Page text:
he Amir Chakhmaq Complex (Persian: مجموعه میدان امیرچخماق, romanized: Majmūʿa Meydân Amir Čaqmaq; also Romanized Chakhmaq, Chakmaq, Chakhmagh, Chakmak) is a prominent structure in Yazd, Iran, noted for its symmetrical sunken alcoves. It is a mosque located on a square of the same name. It also contains a caravanserai, a tekyeh, a bathhouse, a cold water well, and a confectionery. At night, the building is lit up after twilight hours after sun set with orange lighting in the arched alcoves which makes it a spectacle. During the Iran–Iraq War and the Iraq wars with the United States and Afghanistan, many Iraqis and Afghanis came to inhabit the Amir Chakhmaq Square.
The complex is located on a square of the same name, named after Amir Jalaleddin Chakhmaq, a governor of Yazd during the Timurid dynasty (15th–16th century CE). Separate living areas for Iraqis and Afghanis are nearby. The complex is situated opposite what was the Yazd Water Museum.
The Amir Chakhmaq mosque (Persian: مسجد امیرچخماق), also known as Dahouk mosque (Persian: مسجد دهوک), is a historical mosque in the complex from the Timurid era in Yazd, in Iran. It was built on orders of Jalal ed-Din Amir Chakhmaq Shami, who was the governor of Yazd and a general of Shahrukh Mirza. The mosque was completed in 1438. From the viewpoint of aesthetics, dimension and importance, it is one of the most outstanding buildings in Yazd.
There are inscriptions made of mosaic in Thuluth script of Mohammad al-Hakim on the eastern entrance.
During the era of Fath Ali Shah, Hossein Attar added a part to its shabestan and restored some parts of the mosque.
Architecture and fittings
The prominent structure has a three-storey elaborate façade of symmetrical sunken arched alcoves. It is one of the largest hussainia in Iran. In the centre are two very tall minarets. The spiral staircase in one of the two minarets is said to create a feeling of claustrophobia, while it provides views of Yazd. At night, the building is lit up with orange lighting in the alcoves which makes it a spectacle. The complex also contains a caravanserai, a tekyeh, a bathhouse, a cold water well, and a confectionery. The bathhouse, in the front of the building is around 600 years old. Arcades have been added recently on the flanks to provide safety from traffic. Only the first floor above the ground level is accessible.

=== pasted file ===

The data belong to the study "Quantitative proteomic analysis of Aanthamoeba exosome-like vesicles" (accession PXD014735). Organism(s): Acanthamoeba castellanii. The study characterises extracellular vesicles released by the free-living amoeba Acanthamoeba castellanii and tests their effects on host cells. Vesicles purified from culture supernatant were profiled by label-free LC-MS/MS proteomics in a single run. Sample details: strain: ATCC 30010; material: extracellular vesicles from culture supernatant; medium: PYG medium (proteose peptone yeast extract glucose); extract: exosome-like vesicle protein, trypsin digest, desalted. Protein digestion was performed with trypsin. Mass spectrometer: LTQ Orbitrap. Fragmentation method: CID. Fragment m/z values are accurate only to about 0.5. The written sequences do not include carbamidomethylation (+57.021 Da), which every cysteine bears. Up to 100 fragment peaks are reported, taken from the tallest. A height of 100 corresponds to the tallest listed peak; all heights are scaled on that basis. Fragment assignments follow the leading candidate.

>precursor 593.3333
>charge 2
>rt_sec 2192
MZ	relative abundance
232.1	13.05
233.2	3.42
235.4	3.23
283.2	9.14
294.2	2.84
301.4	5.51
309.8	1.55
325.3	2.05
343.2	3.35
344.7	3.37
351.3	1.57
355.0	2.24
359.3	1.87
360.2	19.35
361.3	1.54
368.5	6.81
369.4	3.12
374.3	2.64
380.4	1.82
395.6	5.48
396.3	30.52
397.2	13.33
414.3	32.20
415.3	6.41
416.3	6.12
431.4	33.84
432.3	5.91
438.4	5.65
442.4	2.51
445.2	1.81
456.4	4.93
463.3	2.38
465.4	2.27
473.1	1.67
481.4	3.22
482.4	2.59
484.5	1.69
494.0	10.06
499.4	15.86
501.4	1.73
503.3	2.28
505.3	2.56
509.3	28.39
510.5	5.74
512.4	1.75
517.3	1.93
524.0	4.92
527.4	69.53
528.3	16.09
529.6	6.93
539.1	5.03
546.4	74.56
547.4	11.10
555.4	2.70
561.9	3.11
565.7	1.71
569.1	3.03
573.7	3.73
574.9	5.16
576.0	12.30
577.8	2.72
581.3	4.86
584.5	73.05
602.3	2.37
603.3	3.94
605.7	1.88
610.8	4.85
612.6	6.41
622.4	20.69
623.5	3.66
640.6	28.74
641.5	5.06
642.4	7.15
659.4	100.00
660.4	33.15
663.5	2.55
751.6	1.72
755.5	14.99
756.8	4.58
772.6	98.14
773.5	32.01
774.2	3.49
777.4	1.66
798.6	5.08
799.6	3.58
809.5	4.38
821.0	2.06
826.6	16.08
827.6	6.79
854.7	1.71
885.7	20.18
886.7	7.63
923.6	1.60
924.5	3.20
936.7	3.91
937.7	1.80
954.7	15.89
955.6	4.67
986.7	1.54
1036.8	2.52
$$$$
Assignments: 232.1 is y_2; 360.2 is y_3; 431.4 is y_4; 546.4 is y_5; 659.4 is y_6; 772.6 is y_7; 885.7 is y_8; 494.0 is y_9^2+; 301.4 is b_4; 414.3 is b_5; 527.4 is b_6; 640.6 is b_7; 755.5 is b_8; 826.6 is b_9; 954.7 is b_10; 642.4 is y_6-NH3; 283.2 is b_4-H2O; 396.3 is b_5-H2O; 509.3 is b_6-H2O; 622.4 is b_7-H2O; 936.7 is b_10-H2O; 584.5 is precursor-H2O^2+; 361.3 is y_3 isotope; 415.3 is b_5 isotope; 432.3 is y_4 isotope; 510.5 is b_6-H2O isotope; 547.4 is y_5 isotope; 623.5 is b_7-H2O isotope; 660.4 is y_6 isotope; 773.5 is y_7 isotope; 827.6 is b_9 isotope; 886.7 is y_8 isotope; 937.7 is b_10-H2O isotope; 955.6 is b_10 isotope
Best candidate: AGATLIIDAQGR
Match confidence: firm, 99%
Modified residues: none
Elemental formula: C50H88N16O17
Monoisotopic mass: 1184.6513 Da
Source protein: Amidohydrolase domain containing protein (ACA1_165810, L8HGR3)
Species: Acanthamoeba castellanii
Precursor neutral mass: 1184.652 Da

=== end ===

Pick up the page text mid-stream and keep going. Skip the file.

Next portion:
The complex includes the three-storey tekyeh which used to commemorate the death of Hussein ibn Ali. In the corner of the tekyeh, there is a nakhl, described as a “strong, wooden object with very large metal fixtures and studs”. It was venerated during the Shiite commemoration festival of Ashura.
Amir-Chaghmaq Square, according to Dr. Vahdat Zad, an architectural historian who has worked extensively on the spatial aspects of the square, was built in the 15th century by Jalal-al-Din Amir-Chakhmaq, the governor of Yazd in the Timurid era. This square was established on the north side of an important mosque called the Old Mosque, known today as Amir Chakhmaq mosque. According to Vahdat Zad, “the mosque was also founded by Amir-Chakhmaq between 1418 and 1438. The same year the mosque was inaugurated, Haj Qanbar Jahanshahi, who was the subsequent governor, constructed a bazaar and caravanserai at the sides of the square”.
Many parts of the complex deteriorated until the 18th century in the Safavid era, when Bahador Khan Shams Yousef Meibodi renovated some parts and reconstructed the caravanserai in the same location. The complex again encountered erosion until the late 19th century when, according to Vahdat Zad, the Tekyeh was built by Abu-al-Qasim Rashti at the entrance of the bazaar.
Most of the changes in Amir-Chakhmagh Square were implemented during the modernization period of Reza Shah. By completing Pahlavi Street in 1935, the northern part of the square, which connected it with the Bazaar, was demolished. It seems the caravanserai was demolished at the same time in order to develop the square in a more orderly rectangular shape.
Notably, the demolition of the square, as Vahdat Zad argues, “had nothing to do with the establishment of Soraya Street in 1943. It more likely occurred when Shah Street and Soraya Street were connected in the late 1950s. Nothing remained of the square then, except the Tekyeh. The municipality even tried to demolish the Tekyeh when one of the soffehs collapsed, but the archaeology office resisted strongly. Instead, they filled the two arcades at both sides in 1963 to prevent further drag”.